The new education law adopted by Ukraine this autumn has stirred a wave of criticism and has been described by most experts as infelicitous.
According to representatives of ethnic minorities in Ukraine, article no.7 in this law infringes upon the minorities’ right to education in their languages. The law provides for the gradual introduction of the new education system and the consequent replacement of subjects taught in the ethnic minorities’ languages with others taught in Ukrainian. The first stage of the reform is scheduled for September 1st, 2018, the second stage for September 1st, 2022, and the third and last stage which impact high-school classes is scheduled for 2027.
In secondary education, 5th to 9th graders will be taught classes in the state language with elements in the language of the respective national ethnic minority, the right to study in the native tongue being granted and ensured-according to the law- by means of special institutions, classes (groups) with teaching in the language of the national ethnic minority, alongside teaching in Ukrainian.
The law also provides for the possibility of studying the native language of an ethnic minority in some schools as well as in societies and cultural associations of the respective ethnic communities. The piece of legislation has been criticised by the Romanian authorities as well as by other countries in the region that have ethnic communities in the former Soviet republic, which recalled that, in accordance with the provisions of the framework Convention for the protection of national ethnic minorities, states commit themselves to recognizing the right of each and every person belonging to a national ethnic minority to study in his or her native tongue.
The Romanian side has had many reactions to the law, up to the cancelling of the scheduled visit to Ukraine by Romania’s President, Klaus Iohannis. Critics of the law say it might generate conflicts, social discontent and instability in Ukraine.
resent in the session hall of the Supreme Rada, MP Grigore Timiş, an ethnic Romanian, did not take part in the vote, withdrawing his MP card from the electronic system and thus protesting against the adoption of this law.
In a radio show on Radio Romania, Grigore Timiş has said the decision by the Ukrainian authorities comes against the backdrop of an existing Russification trend in the eastern part of the country, but the measure affects all minorities.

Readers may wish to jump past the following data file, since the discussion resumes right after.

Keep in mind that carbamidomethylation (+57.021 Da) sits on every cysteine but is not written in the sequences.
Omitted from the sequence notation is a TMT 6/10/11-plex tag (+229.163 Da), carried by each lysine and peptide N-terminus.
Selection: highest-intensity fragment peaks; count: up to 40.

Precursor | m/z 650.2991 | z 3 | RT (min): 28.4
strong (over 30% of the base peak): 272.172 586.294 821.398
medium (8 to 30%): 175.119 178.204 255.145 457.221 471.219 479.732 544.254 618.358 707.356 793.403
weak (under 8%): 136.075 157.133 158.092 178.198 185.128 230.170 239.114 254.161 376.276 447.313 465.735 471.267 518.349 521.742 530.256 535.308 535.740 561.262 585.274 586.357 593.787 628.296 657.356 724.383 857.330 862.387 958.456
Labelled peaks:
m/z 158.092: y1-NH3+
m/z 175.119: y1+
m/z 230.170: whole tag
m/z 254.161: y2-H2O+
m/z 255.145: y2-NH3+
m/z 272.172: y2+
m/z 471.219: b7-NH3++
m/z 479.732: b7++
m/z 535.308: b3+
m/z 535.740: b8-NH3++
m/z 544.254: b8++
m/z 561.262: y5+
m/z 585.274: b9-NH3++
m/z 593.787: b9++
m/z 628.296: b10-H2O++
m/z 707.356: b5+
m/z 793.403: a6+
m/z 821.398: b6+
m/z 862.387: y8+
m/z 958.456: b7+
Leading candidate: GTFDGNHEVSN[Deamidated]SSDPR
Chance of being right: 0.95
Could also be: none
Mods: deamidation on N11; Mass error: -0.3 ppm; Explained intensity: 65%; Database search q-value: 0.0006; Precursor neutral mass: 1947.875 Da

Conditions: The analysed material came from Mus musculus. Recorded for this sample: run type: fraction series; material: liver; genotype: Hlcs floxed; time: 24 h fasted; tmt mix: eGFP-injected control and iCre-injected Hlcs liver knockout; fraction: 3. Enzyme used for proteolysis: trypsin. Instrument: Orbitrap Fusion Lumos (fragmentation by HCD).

Grigore Timis: “If so far, we, the Romanians, could take pride in the over 100 national schools, which have functioned until recently, now we have only 70 left and I don’t know how, their number is decreasing by the year, particularly in the Cernăuţi region, where approximately 60 schools are still functioning. The current law provides for teaching in the mother tongue only in nursery and primary education. As for the rest, subjects will be taught in the Ukrainian state language and literature continues to be a subject taught in the mother language.”
Almost half a million ethnic Romanians are living in neighboring Ukraine, most of them in the Romanian eastern territories annexed in 1940, following an ultimatum, by the former USSR and subsequently taken over by Ukraine as a successor state in 1991. Bucharest has repeatedly criticized the passing by Ukraine of a new education law. The Romanian Foreign Ministry, the Ministry for the Romanians Everywhere and the Romanian Parliament have taken a stand on the issue, and several meetings have been held between the two countries’ authorities.
However, nothing has made Petro Poroshenko change his mind as to signing the new law passed by the Supreme Rada in early September. Upon Romania’s request, which was supported by another 5 countries, the case came to the attention of the Council of Europe Parliamentary Assembly, which adopted a resolution regarding Ukraine’s new education law.
According to this resolution, when member states take measures meant to promote the official language, these measures should not run counter to the measures aimed at protecting and promoting the languages of national minorities. If that principle is not observed, the result will be the assimilation and not the integration of that national minority, said the members of the Assembly.
Problems have also been identified in Transdniester, in the east of the Republic of Moldova, as regards the observance of the right to tuition in Romanian. High schools with tuition in the Romanian language on the left of the Dniester River are the permanent target of the anti-Romanian policies promoted by the separatists in Tiraspol. Such an example is the Stefan cel Mare si Sfant/ Stephen the Great and Holy high school in Grigoriopol, which no longer has a building, as the Transdniester authorities confiscated it 15 years ago.
Consequently, at present, pupils and teachers need to commute every day to Doroţcaia, where the right to tuition in the Romanian language is observed. Here is the director of the high school, Eleonora Cercavschi with details.
Eleonora Cercavschi: “It’s been 10 years already since they infringed our rights. We have filed a complaint with the European Court of Human Rights where justice was done. For 5 years we have carried on with our actions in an attempt to defend our rights. Unfortunately nothing has been done until now, nothing has changed, that is why we want to remind the Russian Federation about this soar point.”
This declaration was made on the occasion of a protest staged at the Embassy of the Russian Federation in Chişinău, when the protesters denounced the fact that Moscow does not observe the decision of the European Court of Human Rights of October 19th, 2012, through which the Russian government was made responsible for the violation of the right to education in the separatist region of Transdniester.